http://tinyurl.com/2kxyc7

  6. #6 imsd007
    May 30, 2008

    > Among its claims to fame is that it protects itself from being eaten by secreting a potent neurotoxin called tetrodotoxin that blocks nerve impulses and can kill a person in a high enough dose.<

    To be more specific, tetrodotoxin is produced by bacteria (such as Pseudomonas and Vibrio sp.) and not by the fish itself. The same is true for the blue-ringed octopus and other toxic animals.

  7. #7 windy
    May 30, 2008

    Sorry for nitpicking, but that looks like a porcupinefish in the picture :) I don’t know if some people include them in the pufferfish, but their genomes are actually not that small. More problems for the “evolutionary opportunities” hypothesis – there are more pufferfish species and they live in a larger variety of environments (marine, brackish and freshwater) than porcupinefish.

  8. #8 Castaa
    May 30, 2008

    I enjoyed the article PZ. I subscribed to Seed this month. I’m excited to get my first copy.

    I think there is needs to be more focus on the philosophy of biological evolution in general. It’s valuable.

  9. #9 spgreenlaw
    May 30, 2008

    Great article. I’m not a scientist myself (I’m a creative writing sort of fellow) but I do have a deep interest in our natural world and a huge amount of admiration for those who explore it in the field and the lab. This article was clear enough that I could easily understand it, stuffed full of exciting facts and insights, and the writing was crisp, a quality I’ve come to appreciate when in nonfiction. Thanks for giving us lay people a look inside.

  10. #10 Jim
    May 30, 2008

    If I took some puffer fish nuclease could I loose 20 pounds?

  11. #11 PZ Myers
    May 30, 2008

    The magic limit on the print column is 1200 words: I have to write something that makes sense that falls right into that amount of space. I think the columns so far have all ranged between 1100 and 1300 words, partly due to my laser-like aim, and most importantly thanks to the excellent editors at Seed. If I turn in something 1400 words long, they find something to cut.

  12. #12 Fifi
    May 30, 2008

    So much junk. But then, one question beacons: assuming this is technically feasible (probably not, yet), has anyone tried to take the genome of a moderately complex animal, clean it from its presumed junk and try it out?

  13. #13 albinosquid
    May 30, 2008

    Windy, I too questioned the species of puffer shown in the illustration…my best bet is it’s a Striped Burrfish, which looks similar to the porcupinefish but I *think* they can be differentiated by the burrfish’s permanently erect spines, while the porcupinefish’s spines are held flush against the body when it’s not inflated.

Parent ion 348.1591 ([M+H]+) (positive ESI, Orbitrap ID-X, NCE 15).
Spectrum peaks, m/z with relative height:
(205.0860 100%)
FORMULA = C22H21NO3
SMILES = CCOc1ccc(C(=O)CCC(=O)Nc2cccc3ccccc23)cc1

I live in Florda so the striped burrfish are quite common around here. I’ve even kept a couple baby ones as pets over the years…they are very cute, entertaining creatures anyway, but REDICULOUSLY so when they’re the size of your thumbnail!

    I swear one day I’m going to have another pet puffer and train it to do tricks. They’re very intelligent and have a high food drive, so I think it would work.

  14. #14 Reed
    May 30, 2008

    Fifi #12
    Not a full “cleaning” but fairly large chunks have been removed without apparent ill effect: http://www.nature.com/nature/journal/v431/n7011/abs/nature03022.html

    @PZ kipple… perfect.

  15. #15 Ichthyic
    May 31, 2008

    totally and completely OT:

    I spend a bit of time repairing computers for fun and profit, and I’ve been noticing a LOT of machines infested with vundo/virtumonde lately:

    http://www.auditmypc.com/virtumonde-remove.asp

    It’s really a bitch to get rid of, and it appears to be running a lot of “free” download sites at the moment, so be sure to carefully scan everything you dl with a good spyware checker (virus checkers often WILL NOT catch it).

    If you find it, and your anti-spyware proggy can’t get rid of it, try the microsoft online version (there’s a link to it in the article I linked to above).

    carry on.

  16. #16 Fifi
    May 31, 2008

    Reed @ #14, thank you very much.

  17. #17 wazza
    May 31, 2008

    I find it amusing that an article about superfluous information being removed was itself subject to the same process…

    but then I also find great amusement in knitting flowers, so don’t read too much into that.

  18. #18 scooter
    May 31, 2008

    A gene cleaner. This is certainly evidence of Intelligent Design. Obviously the Intelligencor is trying out this geneBot on the pufferfish, and if it works out, he will bestow on us.

    He’s a bit more careful after that experiment in Sodom and Gommorah with the spirituality Gene. That didn’t work out too well. The brain eating zombies were bad enough but the father rapers were a real embarrassment.